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Preserving a place of local history

The “Old Walled Cemetery” at St. Boniface Parish in Maryhill is the second-oldest in the region, and under the tender care of two men recognized for all the work they do tending to the place.

Groundskeeper Earl Haid looks after the site, while Ronald Schmuck has spent years restoring old tombstones and monuments there.

Haid has been tending the grounds since 2009 when, after retiring from his job as a truck driver, he was asked by Fr. Ron Voisin, now retired himself, to take on those duties.

For Haid, the job comes with unexpected benefits. “I get satisfaction from the fresh air and the beauty of this place,” he said.

Haid’s wife Joan nominated the cemetery for a people’s choice award, which led to this year’s diamond award. 

Living in Maryhill for half a century, Haid knew many of people who now lay six feet below the tombstones he so diligently maintains. The upkeep and maintenance Haid put into the lot allows the area to feel more welcoming than your typical cemetery. He recalls that near the beginning of the pandemic, a couple from the GTA went on a day trip to escape the chaos of isolation and followed the church’s steeple and found themselves at the graveyard. They asked the groundskeeper if they could have a picnic in the lot since it felt like a park.

The lot also has seen many restoration projects from members of the community have taken part in. The tasks can be viewed at Mount Forest resident Ronald Schmuck’s website, which has been documenting the project’s process since it started in 2018.

Schmuck’s relationship with the cemetery dates back decades. “Our families came [the area] actually in 1854-5.  Bernhardt Schmuck had 13 kids, and his first son had another 13 or 14, so they were raising kids there on the farm – so right there is 26 or so. And so you can see how they intermarried all through the Maryhill area. There, it’d be harder to find somebody that isn’t related through than the other way, if you know what I mean, he said of the family’s history in the area.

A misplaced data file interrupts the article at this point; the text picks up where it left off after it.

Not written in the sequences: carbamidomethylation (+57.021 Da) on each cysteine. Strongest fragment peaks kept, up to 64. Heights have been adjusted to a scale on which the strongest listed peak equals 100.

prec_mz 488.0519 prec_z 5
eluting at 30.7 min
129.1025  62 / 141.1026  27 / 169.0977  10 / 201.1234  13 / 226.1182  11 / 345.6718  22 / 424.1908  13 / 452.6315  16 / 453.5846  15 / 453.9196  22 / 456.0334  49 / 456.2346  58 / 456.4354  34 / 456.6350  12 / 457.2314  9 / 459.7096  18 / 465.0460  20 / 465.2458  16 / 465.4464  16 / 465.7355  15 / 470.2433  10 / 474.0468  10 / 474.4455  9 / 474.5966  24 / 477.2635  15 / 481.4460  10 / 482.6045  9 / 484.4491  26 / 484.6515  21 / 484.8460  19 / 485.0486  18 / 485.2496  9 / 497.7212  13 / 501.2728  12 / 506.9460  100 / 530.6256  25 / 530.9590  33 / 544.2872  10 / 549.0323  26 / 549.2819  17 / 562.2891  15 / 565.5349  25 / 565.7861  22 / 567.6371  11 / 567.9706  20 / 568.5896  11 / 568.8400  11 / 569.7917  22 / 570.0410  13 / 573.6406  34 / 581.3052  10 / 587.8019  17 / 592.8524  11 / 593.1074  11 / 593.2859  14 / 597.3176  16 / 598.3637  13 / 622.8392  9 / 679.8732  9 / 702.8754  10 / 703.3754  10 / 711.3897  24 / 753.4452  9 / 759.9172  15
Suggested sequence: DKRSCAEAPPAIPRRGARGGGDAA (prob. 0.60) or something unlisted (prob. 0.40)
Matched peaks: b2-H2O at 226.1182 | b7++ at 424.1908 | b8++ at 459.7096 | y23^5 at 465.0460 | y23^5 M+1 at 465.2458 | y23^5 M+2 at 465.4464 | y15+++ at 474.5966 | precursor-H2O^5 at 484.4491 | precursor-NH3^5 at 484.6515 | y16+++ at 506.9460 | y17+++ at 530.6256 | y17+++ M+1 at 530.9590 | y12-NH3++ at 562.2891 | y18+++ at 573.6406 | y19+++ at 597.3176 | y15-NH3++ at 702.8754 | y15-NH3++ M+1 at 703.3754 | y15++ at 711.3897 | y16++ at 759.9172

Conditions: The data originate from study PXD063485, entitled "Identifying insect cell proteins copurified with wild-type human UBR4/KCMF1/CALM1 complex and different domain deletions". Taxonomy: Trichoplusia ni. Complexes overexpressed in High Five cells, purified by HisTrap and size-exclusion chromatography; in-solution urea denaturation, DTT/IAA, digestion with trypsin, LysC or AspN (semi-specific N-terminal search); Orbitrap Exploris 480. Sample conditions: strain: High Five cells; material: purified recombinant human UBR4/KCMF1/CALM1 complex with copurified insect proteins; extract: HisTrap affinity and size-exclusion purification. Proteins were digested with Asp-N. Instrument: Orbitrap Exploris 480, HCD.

“So, my dad and I used to go over when I was a kid. That’s sort of the homestead, the cemetery, the old walled cemetery. So I’d go over with my dad back in the ’70s and ’80s.

He passed away in the ’90s, and I just kept on doing what we did, just go straighten tombstones and putting crosses back up,” said Schmuck .

Schmuck  has spent much of his free time restoring iron crosses and scrolls, originally of his own accord but more recently with the cemetery board’s blessing. He notes that the work saw him butt heads with the groundskeeper who didn’t always support the project but still holds a certain level of respect for him.

He had no idea that the project was up for a diamond award or that he had won it until Maryhill resident Diane Strickler let him know.

“It’s nice to see some recognition. You know, I’ve worked away at this alone – there’s been no help at all, financially or otherwise. But I wouldn’t want financial help. It’s my pleasure to be able to do it. You know, I felt I owe it to my ancestors. But I seem to be the only one that has that feeling,” said Schmuck,  noting that others have begun helping out with the project over the past six or seven months, including the likes of Diane Strickler, her husband and cousins who’ve been out alongside Haid placing Canadian flags at the graves of veterans in both the old and new sections of the graveyard.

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